Extended Sunland Interview: Omar Pierce

Extended Sunland Interview: Omar Pierce

On Wednesday, May 7, we hosted our second event in our quarterly Sunland Symposium series on the theme “The Convergence between Art and Music.” It was a great one–and on a topic that we could have kept going for way longer.  We heard from a few of you that you had burning questions you wished you had asked or wanted to know more about, so we asked each panelist to participate in an extended interview for us.

Here’s artist Omar Pierce (1-800-Cherrys) giving us a little more…

Q: You have a deep appreciation and knowledge about music. What role has this played in what you make and who you are as an artist?

Omar: I, embarrassingly, listen to much more music than I look at visual art. It’s a constant in my life and art-making process. I aim to capture the same feelings that real music gives me, but from a visual perspective.

Q: You’ve produced a ton of different work for artists of all kinds—from cds/albums, posters/fliers, tapes, photography, videos—do you have a project you’re particularly proud of? 

Omar: I’m very proud of my most recent project, a covers album called Blackout Summer. I don’t play anything on it, it’s a concept comp that enlists the work of 8 local solo recording artists reinterpreting songs that I paired them with. The track listing is very specific in its influence/relevance to my work. It’ll be an ongoing video/film project as well.

Q: Where or in what do you find inspiration? Who are your heroes? Who gets it right?

Omar: David Wojnarowicz. SWANS. Liars. hash browns + avocado

Q: What is your creative process when making work for a musician/band? What is your greatest hope for your work? Your fear?

Omar: I try to capture a vibe that the pre-existing work carries while also pushing my own ideas and skills to meet the work somewhere in the middle. I fear having to make changes to the work after I am happy with it — or in other words, compromise my design.

Q: Does your process differ for a music-based project than for your other work?

Omar: In my own work I only answer to myself, so that can be as liberating as it is stifling. Having to consider another artists’ ideas creates parameters which can also be liberating or stifling. They are different processes but are equally challenging.

Q: What design elements or artistic choices do you admire in other projects? What do you employ or stand behind in your own work?

Omar: I most admire design work that is devoid of text. I think the goal of design should be to evoke a feeling and often text can detract from that. I stand behind my gut instincts and outdated methods.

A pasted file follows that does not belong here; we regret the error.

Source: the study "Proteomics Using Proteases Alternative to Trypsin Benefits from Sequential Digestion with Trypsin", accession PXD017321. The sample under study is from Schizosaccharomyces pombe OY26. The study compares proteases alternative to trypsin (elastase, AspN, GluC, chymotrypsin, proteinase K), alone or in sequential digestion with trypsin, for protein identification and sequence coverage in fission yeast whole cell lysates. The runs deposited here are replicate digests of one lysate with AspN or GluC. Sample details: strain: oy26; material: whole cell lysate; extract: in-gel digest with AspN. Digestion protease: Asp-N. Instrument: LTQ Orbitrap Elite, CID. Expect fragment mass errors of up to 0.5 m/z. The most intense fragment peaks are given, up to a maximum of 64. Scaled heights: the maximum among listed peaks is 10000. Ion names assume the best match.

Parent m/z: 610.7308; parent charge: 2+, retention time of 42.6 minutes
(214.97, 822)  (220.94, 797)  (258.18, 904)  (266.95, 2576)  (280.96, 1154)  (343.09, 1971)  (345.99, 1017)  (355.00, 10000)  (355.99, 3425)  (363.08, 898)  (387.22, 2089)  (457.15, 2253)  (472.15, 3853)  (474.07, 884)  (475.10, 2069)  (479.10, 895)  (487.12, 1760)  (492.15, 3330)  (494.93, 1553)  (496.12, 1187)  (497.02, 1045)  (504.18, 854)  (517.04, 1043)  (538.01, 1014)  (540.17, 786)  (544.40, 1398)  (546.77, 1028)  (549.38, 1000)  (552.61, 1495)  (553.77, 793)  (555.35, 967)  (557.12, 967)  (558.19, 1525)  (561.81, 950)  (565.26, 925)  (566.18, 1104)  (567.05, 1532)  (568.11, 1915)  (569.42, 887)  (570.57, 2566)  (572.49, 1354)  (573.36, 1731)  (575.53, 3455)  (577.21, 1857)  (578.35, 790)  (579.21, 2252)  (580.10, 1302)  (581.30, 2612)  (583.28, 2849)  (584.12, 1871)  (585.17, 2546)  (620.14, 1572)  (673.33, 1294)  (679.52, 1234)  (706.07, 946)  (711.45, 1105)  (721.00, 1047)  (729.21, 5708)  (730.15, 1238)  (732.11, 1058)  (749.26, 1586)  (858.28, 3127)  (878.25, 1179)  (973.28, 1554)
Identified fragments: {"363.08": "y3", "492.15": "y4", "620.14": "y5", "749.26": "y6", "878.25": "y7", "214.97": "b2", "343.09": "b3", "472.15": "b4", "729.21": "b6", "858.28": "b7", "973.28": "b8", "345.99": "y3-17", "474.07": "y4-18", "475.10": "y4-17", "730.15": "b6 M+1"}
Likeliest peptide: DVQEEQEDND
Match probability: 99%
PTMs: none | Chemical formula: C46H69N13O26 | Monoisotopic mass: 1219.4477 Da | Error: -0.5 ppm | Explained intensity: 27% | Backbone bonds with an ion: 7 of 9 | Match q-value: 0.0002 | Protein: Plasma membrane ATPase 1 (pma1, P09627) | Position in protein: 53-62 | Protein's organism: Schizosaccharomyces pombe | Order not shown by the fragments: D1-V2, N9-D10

Q: Who is your audience? (the people who pick up the product, the musician/band?)

Omar: I aim first for myself, then the audience, then the band/musician.

Q: What is the desired reaction or end goal? Do you feel like it’s accomplished? Or how can you tell if it’s accomplished?

Omar: Once I have made something I am proud of, I try to let go of the project entirely.

Q: Is something better if it’s made by hand? Why? Is it the final look, or the process of creating it?

Omar: Stylistic choices are case by case so sometimes the hand-made aesthetic fits, and sometimes it distracts. I have a fondness for hand-made things but only when it suits the project. Many hand-made projects look terrible.

Q: What are artist/musician collaborations that nail it on all fronts? Or are interesting?

Omar: Most everything I’ve seen by Peter Saville (Joy Division/New Order, Factory Records).  He stood by his own ideas and took control. Those projects always seemed to benefit from that.

Q: Is there an advertising element that comes into play in work created for others?

Omar: Yes, which is one reason why visual art usually takes a backseat.

Q: Musicians and artists have a natural symbiosis for relationships/projects. We’ve heard a bit that although artists support musicians (e.g., making and things, videography, photography, design, merch), oftentimes the relationship is not reciprocated. Is this a real phenomenon? Is it reflective of a problem that’s indicative how people value/receive art (even when it’s all around us)?

Omar: It is not reciprocated, as the goals of each are different. It usually isn’t a priority of the musician to include a visual artist in the creative process, as the art is often the last task of completing the album and just serves a practical function. For myself, both sides should carry equal weight and make something greater than the sum of their parts.